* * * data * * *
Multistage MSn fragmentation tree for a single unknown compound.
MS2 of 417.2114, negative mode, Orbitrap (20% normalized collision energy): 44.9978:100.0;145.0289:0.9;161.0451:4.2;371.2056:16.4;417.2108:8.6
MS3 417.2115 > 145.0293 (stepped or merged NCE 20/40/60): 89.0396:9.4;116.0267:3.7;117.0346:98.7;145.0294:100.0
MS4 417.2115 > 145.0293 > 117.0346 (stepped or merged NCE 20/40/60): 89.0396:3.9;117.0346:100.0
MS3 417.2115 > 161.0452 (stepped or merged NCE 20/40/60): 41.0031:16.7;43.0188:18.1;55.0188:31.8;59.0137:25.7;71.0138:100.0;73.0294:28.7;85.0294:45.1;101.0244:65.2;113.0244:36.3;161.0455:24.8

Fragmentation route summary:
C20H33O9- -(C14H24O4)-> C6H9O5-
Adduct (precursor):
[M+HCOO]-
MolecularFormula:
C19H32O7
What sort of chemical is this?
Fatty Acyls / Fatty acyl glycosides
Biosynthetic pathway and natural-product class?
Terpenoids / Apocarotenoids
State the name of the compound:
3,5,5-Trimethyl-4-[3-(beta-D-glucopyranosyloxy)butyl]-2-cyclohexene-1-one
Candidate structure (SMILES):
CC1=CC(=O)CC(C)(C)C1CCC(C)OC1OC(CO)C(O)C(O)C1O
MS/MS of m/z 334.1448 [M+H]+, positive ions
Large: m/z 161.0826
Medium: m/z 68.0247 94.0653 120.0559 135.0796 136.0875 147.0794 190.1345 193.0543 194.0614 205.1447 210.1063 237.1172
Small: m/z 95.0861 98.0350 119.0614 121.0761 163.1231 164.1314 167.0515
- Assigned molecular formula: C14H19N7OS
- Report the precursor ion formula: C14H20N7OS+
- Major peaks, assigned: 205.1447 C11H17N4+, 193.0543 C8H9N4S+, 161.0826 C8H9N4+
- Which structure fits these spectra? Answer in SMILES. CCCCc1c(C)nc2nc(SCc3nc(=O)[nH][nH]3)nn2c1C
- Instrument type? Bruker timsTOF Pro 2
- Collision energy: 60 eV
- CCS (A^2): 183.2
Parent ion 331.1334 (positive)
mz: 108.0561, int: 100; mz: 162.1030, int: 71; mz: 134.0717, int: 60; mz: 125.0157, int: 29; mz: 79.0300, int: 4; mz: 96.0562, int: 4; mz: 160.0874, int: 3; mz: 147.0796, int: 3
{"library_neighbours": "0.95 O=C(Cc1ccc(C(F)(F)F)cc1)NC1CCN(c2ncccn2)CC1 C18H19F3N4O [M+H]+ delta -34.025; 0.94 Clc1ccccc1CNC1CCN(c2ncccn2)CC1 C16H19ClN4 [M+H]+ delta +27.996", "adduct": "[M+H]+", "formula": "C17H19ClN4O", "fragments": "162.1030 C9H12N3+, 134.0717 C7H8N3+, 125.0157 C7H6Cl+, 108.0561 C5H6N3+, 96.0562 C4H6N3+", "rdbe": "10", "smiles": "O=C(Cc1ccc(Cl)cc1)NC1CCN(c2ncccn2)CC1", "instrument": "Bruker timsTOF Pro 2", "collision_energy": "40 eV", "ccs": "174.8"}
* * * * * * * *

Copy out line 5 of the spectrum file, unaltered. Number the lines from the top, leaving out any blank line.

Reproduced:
MS3 417.2115 > 161.0452 (stepped or merged NCE 20/40/60): 41.0031:16.7;43.0188:18.1;55.0188:31.8;59.0137:25.7;71.0138:100.0;73.0294:28.7;85.0294:45.1;101.0244:65.2;113.0244:36.3;161.0455:24.8